What gets measured gets done

In the previous part, “Describing Strategy“, we discussed how strategy can be described. A description alone, however, isn’t enough. Like the adage “what gets measured gets done” says, Kaplan and Norton believe that an organization has to make its strategy measurable to be able to implement it.

The next step

Measuring strategyAn organization that has drawn a clear strategy map, and has made its strategy concrete and tangible in goals and/or success factors, has fulfilled an important condition to make strategy measurable. The next step is to provide critical success factors (clustered per perspective) with accompanying indicators. When a critical success factor has been provided with a clear description during the first step, generating its accompanying performance indicators is much easier.

Making the translation clear

Nevertheless, it requires a lot of work to translate every critical success factor into just a few indicators. It turns out to be a difficult job to develop a set of indicators that can monitor the progress towards achieving strategic goals. However, it’s worthwhile to take on this challenge. The SMART KPI Toolbox can come in useful here.

Performance indicators advantages

  • They focus attention on things that matter.
  • They clarify the performance of a department or organization at a glance.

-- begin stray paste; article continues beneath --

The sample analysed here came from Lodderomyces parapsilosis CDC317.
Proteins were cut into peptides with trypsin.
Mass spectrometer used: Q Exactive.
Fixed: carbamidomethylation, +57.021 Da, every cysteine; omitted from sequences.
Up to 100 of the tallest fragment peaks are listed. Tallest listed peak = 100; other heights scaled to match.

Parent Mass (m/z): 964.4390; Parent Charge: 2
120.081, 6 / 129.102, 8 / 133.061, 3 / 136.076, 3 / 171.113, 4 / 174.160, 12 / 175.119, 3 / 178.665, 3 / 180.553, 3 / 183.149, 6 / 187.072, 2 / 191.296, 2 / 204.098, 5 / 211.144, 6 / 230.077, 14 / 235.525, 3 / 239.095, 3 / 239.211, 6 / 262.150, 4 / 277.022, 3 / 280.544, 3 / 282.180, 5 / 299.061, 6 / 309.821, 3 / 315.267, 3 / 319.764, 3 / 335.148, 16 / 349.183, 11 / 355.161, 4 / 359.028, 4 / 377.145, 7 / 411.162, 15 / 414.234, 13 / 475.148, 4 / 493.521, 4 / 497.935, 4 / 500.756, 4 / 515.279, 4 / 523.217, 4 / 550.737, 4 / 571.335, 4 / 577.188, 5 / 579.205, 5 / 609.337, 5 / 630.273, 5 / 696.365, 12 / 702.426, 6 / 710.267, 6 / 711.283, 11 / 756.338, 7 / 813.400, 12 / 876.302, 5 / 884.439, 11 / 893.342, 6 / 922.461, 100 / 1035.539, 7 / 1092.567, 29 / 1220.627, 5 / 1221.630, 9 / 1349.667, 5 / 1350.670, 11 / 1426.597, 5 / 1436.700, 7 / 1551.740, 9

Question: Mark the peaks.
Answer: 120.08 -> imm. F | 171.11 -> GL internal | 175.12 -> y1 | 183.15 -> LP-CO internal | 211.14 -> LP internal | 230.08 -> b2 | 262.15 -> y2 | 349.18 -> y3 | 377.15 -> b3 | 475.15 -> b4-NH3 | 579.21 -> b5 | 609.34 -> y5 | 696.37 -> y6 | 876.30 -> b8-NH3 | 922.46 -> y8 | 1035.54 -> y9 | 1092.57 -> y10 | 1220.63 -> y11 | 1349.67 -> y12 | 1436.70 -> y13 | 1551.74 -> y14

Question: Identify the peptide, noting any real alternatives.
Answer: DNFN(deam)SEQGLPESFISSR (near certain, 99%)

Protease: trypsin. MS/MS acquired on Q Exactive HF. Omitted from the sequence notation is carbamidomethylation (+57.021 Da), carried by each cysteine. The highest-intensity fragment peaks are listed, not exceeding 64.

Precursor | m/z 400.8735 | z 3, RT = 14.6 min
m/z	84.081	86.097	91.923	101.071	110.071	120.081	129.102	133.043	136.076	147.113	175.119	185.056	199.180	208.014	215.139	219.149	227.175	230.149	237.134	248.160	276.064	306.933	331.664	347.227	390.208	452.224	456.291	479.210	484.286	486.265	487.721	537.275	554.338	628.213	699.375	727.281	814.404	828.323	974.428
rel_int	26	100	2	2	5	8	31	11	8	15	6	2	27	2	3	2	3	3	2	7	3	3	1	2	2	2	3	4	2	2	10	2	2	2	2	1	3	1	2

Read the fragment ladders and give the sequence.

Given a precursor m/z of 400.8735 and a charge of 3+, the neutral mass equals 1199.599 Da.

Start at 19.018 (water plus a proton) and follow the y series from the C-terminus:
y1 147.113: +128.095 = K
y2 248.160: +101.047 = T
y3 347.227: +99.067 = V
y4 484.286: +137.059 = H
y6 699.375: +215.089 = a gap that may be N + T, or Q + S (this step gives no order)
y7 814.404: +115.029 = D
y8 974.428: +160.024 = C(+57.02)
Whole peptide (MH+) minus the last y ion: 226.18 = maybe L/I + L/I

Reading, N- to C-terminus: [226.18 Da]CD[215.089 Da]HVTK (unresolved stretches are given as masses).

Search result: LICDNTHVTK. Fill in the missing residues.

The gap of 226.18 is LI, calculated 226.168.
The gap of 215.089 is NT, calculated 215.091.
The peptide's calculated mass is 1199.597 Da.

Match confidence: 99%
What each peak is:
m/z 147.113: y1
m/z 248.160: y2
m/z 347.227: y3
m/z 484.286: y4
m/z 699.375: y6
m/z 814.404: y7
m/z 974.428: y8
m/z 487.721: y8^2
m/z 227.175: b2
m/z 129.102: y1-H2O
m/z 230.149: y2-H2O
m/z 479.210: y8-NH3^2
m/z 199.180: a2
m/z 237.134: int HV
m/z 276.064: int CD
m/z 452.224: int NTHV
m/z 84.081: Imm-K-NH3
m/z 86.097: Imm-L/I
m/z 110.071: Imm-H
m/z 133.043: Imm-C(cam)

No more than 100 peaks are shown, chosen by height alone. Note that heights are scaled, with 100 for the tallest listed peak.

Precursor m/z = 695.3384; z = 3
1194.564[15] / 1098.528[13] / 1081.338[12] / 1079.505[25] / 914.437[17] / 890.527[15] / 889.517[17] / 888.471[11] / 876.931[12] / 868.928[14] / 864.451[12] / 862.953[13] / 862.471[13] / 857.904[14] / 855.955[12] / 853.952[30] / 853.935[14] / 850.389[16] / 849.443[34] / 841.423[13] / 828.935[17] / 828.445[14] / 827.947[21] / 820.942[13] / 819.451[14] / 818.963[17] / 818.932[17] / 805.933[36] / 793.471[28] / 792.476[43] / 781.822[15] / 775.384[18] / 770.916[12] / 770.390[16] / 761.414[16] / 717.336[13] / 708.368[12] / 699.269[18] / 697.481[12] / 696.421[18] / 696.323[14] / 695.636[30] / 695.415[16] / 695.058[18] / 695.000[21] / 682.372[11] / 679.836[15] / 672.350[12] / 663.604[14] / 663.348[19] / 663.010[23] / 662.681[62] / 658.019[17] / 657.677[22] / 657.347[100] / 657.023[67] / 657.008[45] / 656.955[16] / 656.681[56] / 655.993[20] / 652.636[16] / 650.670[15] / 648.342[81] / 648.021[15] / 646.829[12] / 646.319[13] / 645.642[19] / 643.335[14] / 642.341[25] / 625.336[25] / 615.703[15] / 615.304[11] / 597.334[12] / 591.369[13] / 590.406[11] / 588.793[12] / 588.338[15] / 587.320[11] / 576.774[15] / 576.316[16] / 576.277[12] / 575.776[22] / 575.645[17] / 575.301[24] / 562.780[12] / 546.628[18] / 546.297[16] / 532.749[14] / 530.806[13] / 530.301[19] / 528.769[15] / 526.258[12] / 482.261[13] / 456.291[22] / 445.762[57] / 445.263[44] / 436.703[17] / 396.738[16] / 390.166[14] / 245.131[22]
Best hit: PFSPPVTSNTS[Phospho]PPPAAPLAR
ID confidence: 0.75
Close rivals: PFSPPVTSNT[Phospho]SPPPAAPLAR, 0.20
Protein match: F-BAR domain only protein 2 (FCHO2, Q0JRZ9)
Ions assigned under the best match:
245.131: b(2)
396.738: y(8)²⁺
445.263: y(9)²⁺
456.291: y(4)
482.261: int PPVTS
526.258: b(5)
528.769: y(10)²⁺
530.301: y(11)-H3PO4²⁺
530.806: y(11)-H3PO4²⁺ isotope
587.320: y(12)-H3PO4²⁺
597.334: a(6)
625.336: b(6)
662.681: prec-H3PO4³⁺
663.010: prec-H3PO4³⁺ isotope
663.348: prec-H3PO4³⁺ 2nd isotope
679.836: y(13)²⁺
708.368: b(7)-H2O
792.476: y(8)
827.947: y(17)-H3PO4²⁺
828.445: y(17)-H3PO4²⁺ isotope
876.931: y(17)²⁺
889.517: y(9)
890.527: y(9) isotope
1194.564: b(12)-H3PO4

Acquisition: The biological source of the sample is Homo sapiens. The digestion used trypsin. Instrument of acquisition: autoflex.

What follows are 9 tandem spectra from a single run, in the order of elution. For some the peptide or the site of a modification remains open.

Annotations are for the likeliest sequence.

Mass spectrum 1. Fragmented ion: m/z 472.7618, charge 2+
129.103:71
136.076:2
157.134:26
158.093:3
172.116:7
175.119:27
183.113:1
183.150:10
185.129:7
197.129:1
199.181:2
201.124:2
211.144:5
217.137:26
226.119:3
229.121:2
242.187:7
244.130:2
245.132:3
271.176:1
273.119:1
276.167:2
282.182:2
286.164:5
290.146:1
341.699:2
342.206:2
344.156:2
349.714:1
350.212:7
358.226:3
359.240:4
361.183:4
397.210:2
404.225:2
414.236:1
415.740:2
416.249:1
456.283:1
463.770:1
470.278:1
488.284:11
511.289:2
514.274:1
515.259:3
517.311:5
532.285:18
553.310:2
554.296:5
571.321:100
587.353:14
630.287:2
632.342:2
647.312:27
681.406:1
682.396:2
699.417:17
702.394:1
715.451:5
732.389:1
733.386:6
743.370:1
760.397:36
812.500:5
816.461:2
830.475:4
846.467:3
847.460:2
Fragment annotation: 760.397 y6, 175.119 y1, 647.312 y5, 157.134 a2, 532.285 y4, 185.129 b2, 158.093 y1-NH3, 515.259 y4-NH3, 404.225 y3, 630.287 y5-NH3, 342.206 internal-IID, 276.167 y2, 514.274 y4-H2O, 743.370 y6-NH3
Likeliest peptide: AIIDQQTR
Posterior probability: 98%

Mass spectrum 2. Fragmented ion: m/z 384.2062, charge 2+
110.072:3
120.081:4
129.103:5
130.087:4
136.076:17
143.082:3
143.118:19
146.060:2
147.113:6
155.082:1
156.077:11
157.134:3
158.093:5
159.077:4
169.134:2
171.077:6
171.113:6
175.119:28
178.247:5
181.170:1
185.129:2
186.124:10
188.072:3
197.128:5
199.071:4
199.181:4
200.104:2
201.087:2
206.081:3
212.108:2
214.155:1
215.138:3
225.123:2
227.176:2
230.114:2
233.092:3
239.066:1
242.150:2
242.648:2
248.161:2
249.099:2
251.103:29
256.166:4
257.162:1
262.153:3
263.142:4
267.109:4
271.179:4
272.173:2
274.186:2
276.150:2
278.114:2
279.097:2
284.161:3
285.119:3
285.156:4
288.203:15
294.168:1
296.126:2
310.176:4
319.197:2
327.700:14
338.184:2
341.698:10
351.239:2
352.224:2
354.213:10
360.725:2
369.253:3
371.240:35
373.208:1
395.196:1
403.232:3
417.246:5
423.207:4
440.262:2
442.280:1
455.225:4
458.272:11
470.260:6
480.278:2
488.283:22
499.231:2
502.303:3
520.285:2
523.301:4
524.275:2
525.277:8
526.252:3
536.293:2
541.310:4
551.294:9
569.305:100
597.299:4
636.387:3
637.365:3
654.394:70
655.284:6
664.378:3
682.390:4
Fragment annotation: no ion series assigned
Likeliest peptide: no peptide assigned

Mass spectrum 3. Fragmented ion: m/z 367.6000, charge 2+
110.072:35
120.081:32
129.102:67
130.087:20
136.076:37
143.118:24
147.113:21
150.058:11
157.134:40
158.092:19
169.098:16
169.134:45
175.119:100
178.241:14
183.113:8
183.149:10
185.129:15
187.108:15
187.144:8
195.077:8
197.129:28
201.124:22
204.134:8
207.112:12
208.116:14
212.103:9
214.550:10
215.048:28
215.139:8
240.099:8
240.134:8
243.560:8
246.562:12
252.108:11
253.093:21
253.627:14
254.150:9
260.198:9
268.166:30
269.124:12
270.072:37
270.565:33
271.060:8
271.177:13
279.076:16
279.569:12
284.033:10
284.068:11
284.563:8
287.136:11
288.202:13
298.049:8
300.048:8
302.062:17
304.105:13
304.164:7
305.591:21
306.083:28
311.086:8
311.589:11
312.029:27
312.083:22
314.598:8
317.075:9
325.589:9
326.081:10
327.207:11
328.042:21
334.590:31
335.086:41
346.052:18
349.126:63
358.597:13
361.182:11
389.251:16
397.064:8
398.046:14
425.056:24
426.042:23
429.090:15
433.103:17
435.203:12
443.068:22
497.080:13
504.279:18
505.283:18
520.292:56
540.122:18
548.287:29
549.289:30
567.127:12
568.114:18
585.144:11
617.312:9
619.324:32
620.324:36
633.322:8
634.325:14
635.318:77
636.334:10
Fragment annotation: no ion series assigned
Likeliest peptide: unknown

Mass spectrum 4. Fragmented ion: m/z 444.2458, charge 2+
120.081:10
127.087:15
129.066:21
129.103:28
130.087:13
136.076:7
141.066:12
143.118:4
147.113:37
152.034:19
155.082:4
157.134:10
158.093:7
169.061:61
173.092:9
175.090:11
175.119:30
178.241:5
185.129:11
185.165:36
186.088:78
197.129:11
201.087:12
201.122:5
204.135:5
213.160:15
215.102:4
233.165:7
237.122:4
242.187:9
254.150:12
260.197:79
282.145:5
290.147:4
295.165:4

• They show trend-based positive or negative developments.
  • They support decision-making with hard data and quantitative information.
  • They give insight into which success factors need corrective action or improvement.
  • They stimulate a result-oriented environment.

When is an indicator suited to its task

There are clear benefits to using performance indicators. When is an indicator suited to its task so that you can take advantage of those benefits? To design a qualitatively good indicator, first you have to make sure an indicator has the right components. An indicator comprises the following parts:

  1. The subject you’re measuring;
  2. The standard that indicates what we want to know about the chosen subject;
  3. The norm that describes the target performance.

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Indicators have to be relevant!

A measurement could be the most accurate thing in the world, if the subject isn’t relevant, the measurement is useless. Information has to be relevant. The goals and critical success factors of the Balanced Scorecard have to be relevant. In practice, on closer inspection, there’s a distinction between internal and external relevance.

Different perspectives on relevance

For the train system, average punctuality is internally relevant; this could be a target. For the commuter, the so-called traveler’s punctuality on their daily route is more relevant. The first task when developing indicators is tracing the relevant measurement subjects. In a follow-up track, indicators can be visualized using a dashboard.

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